Tuesday, November 23, 2010

Hometown Holiday!

Calling all Vintage Home Collective Fans, Customers, Family & Friends. The City of Geyserville will be having their annual treelighting festivities from 6pm~8pm this coming Saturday, November 27th. Our store will be open from 10am until 9pm with special discounts in the evening and also a special gift with purchase and treats for our valued customers all day long! And all you locals will be happy to see that we will be selling FRESH CHRISTMAS TREES right in our very own parking lot...you won't have to drive into Healdsburg of Cloverdale this year ~ HOW COOL IS THAT!!! We are light and bright and beautifully decorated for the joyous holiday season, so please mark your calendars for this wonderful event. There are always new surprises at Vintage Home Collective. Come experience the old town country feel for yourselves. You'll be delighted!

Sunday, November 21, 2010

Thanksgiving Centerpiece Inspiration!

As the big day approaches and the weather starts to cool, entertaining makes its move indoors. Elevate your upcoming Thanksgiving meal with a centerpiece inspired by the harvest season.

A quick trip to the market yielded these fall centerpieces. Use whatever flowers, fruits and vegetables you find, such as baby pumpkins, carrots, persimmons, and, of course, oranges. Here are just a few examples to get your creative juices flowing! Your guests will surely Ohhh & Ahhh!

Thanksgiving Greetings!

Thanksgiving Day is a jewel, to set in the hearts of honest men; but be careful that you do not take the day, and leave out the gratitude. As we express our gratitude, we must never forget that the highest appreciation is not to utter words, but to live by them. Happy Thanksgiving from All of Us at Vintage Home Collective!

Friday, November 12, 2010

The Best Fig Tart, Ever!

I could also call it the easiest fig tart, ever. Really. It has an astonishingly small list of ingredients: a pie crust, some luscious figs, with a hidden layer of frangipane, which, despite the fancy-sounding French name, is simply a concoction of toasted almonds, sugar, butter, and egg that you can make easily in a food processor.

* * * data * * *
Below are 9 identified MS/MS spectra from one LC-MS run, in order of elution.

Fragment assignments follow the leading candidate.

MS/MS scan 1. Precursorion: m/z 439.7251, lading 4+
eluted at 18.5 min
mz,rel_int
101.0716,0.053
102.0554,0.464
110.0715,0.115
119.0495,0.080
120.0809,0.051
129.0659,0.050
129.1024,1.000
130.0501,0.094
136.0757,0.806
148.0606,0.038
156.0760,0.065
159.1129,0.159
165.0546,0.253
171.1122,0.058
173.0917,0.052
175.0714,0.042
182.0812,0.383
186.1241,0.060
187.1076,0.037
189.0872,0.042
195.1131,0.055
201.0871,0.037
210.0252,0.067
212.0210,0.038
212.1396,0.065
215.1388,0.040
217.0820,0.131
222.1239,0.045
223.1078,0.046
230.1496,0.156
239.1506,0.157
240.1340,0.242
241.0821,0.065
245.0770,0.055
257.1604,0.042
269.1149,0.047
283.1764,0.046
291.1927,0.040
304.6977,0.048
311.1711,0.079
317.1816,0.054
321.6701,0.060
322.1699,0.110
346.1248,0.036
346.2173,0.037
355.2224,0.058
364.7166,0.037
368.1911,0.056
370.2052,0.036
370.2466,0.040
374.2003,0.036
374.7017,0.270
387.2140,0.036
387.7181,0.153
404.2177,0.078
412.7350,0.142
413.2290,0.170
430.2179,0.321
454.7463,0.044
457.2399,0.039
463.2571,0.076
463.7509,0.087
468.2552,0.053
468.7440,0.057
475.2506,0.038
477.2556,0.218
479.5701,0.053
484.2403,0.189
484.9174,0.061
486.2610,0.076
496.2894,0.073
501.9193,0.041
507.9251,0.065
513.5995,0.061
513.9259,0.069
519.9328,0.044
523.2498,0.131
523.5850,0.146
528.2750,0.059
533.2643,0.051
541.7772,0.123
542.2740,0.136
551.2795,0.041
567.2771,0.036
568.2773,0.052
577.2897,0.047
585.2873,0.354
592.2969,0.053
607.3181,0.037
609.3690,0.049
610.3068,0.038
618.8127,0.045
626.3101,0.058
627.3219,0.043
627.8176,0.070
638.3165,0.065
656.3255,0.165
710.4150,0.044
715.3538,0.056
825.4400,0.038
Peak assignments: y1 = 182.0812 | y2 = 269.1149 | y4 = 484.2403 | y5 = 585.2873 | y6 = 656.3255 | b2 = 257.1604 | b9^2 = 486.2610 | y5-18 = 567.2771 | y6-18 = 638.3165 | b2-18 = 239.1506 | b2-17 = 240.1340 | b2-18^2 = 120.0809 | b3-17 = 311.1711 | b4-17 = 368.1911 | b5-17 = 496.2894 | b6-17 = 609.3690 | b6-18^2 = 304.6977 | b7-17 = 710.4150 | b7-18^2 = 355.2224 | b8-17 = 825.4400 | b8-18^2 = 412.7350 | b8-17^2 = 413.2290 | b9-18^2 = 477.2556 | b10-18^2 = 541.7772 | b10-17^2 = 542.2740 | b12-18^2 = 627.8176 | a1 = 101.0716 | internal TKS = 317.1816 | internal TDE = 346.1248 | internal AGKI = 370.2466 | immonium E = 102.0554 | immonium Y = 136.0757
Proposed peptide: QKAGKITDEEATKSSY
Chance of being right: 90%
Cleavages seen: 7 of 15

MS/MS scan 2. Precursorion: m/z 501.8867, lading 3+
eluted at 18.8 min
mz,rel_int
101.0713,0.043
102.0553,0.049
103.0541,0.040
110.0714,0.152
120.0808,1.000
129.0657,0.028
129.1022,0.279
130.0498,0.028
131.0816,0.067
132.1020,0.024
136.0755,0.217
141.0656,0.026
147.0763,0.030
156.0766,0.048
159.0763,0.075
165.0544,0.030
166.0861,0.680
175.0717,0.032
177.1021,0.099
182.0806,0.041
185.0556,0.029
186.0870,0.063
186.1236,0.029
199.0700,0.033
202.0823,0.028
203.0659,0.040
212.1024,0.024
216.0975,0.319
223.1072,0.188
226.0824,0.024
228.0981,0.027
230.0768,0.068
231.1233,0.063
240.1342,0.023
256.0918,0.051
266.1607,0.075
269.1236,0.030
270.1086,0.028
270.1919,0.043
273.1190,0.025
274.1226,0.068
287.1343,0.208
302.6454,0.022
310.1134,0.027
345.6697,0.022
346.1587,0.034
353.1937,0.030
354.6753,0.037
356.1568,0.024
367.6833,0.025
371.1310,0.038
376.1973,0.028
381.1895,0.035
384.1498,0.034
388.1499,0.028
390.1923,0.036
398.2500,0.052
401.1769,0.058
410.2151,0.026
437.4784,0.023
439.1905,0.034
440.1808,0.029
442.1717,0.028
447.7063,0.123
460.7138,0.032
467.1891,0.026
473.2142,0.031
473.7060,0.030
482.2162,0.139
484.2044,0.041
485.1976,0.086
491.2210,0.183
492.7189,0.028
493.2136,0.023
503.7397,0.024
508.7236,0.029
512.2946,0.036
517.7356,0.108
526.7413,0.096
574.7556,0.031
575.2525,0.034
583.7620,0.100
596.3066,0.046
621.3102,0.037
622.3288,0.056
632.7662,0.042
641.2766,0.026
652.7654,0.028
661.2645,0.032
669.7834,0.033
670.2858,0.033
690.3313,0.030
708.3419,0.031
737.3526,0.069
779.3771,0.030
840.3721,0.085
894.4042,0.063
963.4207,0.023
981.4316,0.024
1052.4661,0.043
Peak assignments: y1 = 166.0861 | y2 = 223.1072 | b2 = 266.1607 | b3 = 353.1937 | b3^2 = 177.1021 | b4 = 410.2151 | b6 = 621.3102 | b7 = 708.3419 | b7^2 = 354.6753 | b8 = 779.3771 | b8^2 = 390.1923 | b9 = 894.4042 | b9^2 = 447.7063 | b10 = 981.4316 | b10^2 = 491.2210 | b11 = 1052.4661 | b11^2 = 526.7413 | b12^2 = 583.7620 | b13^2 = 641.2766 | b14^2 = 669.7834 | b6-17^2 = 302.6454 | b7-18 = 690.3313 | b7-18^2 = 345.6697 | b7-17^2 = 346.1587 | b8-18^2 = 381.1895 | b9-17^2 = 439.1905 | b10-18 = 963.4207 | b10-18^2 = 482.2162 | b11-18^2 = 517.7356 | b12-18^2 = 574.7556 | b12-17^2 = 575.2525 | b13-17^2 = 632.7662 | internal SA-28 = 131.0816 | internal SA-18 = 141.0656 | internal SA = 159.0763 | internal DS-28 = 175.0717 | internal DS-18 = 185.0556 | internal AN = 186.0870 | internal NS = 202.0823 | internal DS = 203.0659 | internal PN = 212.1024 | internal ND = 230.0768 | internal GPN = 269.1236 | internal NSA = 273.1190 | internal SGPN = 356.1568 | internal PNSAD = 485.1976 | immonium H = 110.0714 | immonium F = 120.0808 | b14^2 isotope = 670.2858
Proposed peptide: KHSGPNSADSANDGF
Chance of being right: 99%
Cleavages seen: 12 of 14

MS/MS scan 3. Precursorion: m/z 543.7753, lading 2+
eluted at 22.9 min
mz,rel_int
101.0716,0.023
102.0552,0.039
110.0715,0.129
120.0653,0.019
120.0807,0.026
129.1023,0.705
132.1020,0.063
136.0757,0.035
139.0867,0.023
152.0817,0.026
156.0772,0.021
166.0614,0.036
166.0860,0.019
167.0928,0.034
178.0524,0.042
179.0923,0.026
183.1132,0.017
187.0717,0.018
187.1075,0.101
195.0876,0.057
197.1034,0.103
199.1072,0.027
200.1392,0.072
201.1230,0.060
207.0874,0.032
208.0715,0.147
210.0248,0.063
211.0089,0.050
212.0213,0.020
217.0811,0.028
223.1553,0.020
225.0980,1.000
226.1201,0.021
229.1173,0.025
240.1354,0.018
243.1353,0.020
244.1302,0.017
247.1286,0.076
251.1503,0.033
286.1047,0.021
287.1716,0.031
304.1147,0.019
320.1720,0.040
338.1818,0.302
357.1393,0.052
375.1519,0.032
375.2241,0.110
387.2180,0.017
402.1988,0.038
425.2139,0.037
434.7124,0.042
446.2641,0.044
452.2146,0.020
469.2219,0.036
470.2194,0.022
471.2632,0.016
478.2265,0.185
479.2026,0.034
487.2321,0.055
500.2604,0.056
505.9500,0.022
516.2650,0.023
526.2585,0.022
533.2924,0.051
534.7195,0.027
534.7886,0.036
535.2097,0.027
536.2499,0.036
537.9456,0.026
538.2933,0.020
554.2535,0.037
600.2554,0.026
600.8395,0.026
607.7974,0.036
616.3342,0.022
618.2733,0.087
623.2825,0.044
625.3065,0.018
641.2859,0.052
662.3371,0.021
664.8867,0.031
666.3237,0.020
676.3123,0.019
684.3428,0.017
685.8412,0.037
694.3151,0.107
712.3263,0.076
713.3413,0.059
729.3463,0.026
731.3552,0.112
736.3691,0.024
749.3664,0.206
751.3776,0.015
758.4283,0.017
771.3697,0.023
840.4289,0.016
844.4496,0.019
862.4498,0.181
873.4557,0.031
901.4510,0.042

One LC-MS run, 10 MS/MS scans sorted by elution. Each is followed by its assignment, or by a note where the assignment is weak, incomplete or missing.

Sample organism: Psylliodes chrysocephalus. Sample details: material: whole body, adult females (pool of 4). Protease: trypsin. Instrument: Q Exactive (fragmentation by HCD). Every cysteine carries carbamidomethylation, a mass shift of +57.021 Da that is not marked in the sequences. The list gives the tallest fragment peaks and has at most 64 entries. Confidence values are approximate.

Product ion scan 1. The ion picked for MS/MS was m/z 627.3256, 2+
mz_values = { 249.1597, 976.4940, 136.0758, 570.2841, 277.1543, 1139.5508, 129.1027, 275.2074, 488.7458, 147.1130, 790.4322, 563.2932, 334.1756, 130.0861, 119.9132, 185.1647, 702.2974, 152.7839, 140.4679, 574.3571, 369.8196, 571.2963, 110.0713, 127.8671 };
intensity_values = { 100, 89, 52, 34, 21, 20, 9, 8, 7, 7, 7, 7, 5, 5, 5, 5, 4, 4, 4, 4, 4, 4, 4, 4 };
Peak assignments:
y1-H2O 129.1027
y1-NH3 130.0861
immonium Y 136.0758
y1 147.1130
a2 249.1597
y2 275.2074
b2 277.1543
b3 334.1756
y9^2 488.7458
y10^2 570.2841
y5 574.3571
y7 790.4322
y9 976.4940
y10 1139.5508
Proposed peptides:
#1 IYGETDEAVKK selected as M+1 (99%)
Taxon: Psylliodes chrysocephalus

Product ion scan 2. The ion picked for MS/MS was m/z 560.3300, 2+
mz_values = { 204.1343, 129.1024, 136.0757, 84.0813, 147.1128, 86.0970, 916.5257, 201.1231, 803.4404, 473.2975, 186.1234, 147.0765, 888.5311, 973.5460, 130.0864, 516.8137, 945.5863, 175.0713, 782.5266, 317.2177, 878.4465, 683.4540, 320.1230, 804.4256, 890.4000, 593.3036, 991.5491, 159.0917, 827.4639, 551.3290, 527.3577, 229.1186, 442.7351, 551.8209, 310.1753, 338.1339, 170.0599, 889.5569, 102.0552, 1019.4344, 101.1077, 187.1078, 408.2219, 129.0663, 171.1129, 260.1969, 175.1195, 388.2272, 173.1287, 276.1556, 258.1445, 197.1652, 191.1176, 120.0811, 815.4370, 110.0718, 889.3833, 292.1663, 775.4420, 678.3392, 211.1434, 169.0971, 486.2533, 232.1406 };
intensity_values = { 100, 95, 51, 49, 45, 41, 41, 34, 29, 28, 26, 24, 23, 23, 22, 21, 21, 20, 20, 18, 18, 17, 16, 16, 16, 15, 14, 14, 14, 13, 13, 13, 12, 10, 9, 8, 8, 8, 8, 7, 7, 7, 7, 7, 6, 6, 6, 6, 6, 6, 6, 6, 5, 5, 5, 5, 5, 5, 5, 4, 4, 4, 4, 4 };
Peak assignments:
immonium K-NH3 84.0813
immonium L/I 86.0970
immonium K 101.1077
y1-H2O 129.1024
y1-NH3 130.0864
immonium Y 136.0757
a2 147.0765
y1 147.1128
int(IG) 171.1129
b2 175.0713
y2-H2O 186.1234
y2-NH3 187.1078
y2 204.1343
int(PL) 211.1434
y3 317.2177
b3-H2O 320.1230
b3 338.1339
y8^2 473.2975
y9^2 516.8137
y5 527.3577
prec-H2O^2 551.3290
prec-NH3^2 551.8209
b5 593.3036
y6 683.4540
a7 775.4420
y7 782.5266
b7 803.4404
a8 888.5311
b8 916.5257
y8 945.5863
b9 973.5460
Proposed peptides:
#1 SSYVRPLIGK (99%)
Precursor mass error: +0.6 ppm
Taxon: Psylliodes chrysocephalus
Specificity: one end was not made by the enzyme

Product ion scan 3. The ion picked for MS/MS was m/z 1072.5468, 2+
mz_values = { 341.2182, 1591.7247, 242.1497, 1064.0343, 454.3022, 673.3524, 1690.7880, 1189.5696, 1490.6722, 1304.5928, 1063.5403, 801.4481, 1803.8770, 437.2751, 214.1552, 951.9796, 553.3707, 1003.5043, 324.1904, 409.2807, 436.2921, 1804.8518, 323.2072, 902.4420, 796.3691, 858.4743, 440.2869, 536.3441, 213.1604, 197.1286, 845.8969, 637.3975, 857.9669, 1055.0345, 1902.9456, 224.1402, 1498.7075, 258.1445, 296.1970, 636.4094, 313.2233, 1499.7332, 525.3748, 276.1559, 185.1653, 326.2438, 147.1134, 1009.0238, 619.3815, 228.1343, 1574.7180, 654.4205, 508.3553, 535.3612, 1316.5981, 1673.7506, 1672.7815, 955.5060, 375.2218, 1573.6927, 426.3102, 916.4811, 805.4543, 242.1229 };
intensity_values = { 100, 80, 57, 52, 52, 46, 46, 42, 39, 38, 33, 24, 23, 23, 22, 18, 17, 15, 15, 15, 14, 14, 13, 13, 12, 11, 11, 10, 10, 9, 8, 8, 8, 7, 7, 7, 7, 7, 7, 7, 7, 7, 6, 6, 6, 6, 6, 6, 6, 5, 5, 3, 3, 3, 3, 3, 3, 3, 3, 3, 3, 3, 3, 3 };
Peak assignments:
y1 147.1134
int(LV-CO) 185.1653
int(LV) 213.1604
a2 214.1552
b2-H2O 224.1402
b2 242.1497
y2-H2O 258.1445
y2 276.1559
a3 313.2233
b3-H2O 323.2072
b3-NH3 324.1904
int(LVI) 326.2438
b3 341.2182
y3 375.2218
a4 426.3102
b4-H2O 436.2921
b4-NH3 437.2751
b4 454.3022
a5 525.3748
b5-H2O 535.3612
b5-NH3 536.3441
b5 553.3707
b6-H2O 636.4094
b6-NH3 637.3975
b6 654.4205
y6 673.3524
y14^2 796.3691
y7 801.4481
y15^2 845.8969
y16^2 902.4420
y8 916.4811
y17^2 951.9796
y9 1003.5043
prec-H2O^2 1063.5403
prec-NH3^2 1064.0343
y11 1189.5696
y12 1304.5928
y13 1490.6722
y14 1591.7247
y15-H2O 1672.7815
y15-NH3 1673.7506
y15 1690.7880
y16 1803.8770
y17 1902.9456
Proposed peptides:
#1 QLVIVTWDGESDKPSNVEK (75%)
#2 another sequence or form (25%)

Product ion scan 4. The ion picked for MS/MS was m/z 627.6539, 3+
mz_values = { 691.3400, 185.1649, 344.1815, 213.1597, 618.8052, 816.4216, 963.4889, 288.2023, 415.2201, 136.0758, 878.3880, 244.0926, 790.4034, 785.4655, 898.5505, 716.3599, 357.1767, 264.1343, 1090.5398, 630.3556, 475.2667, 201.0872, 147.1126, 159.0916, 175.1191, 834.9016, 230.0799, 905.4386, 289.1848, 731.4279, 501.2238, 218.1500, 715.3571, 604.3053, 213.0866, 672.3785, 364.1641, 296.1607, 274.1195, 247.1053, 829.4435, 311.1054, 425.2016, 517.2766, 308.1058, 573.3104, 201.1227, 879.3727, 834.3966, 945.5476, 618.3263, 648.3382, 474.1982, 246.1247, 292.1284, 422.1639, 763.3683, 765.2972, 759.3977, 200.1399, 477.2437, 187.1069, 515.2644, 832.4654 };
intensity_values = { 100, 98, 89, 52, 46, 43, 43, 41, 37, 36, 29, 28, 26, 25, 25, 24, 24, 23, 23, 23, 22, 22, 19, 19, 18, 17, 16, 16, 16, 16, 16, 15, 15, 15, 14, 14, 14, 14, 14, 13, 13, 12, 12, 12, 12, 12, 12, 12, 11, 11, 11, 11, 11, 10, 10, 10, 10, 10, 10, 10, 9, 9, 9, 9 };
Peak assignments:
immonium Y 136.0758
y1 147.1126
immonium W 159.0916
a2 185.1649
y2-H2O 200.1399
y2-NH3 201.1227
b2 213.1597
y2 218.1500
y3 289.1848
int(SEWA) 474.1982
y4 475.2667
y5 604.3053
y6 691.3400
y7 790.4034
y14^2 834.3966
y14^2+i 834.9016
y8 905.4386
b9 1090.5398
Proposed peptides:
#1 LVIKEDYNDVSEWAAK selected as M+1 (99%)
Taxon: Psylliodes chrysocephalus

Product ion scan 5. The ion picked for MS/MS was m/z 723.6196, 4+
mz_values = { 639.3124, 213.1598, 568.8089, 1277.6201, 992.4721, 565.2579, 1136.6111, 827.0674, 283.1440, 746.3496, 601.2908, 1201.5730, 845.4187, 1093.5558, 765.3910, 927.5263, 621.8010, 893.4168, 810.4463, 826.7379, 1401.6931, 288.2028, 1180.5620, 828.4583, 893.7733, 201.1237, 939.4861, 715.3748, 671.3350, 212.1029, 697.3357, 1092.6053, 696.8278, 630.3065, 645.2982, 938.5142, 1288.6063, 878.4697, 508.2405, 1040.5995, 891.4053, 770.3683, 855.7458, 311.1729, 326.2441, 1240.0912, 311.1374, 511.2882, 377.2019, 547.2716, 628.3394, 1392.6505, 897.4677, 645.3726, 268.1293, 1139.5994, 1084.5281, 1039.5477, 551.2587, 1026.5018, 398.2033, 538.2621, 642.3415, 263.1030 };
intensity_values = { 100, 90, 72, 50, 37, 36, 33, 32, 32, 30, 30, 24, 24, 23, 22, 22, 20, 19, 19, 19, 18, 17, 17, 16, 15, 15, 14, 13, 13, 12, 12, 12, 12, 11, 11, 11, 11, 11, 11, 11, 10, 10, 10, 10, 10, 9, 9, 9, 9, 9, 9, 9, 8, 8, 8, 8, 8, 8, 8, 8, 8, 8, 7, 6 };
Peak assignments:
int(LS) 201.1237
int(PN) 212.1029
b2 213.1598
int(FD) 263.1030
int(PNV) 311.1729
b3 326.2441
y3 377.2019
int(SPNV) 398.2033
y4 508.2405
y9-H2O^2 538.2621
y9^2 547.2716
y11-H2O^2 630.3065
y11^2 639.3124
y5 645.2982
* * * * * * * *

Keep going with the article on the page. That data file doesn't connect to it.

The key to the magic here is the frangipane. It's one of those things that sound far more difficult and fancy than they really are. It's basically equal quantity (by weight) of almond meal, butter, and sugar, with one egg to bind it all together. That's a truly fantastic recipe, and one so versatile I find a use for it in practically all my fruit tarts, from the summery stone fruits to the fall harvest of pears and apples. Right about now, with melting soft and tantalizingly sweet figs making an appearance all over the place, you can create a fig tart with a base of this frangipane and it will turn even the most ardent fig hater into a lover.

The slight problem I found with the original recipe I dug up is the almond flour. If you bake all the time and have access to great almond flour from a professional pastry source, then it'll work just fine. But the rest of us, with access mainly to what's available at the supermarket, finding good (and fresh) enough almond flour to use in this recipe will be challenging. So, I adapted the recipe to use whole almonds which are readily available and generally far fresher than any almond flour you can buy.


75g whole almonds (about 1/2 cup)

75g sugar, you can use half granulated sugar and half confectioner's sugar, or just all granulated sugar (about 1/8 cup granulated plus 1/4 cup confectioner's, or just 1/3 cup granulated)

75g butter at room temperature

1 large egg

Preheat the oven to 350F (180C). Spread the almonds evenly on a baking sheet and place them in the oven. Roast them for about 10 minutes, or until slightly toasted and fragrant. Transfer to a plate and let cool to room temperature.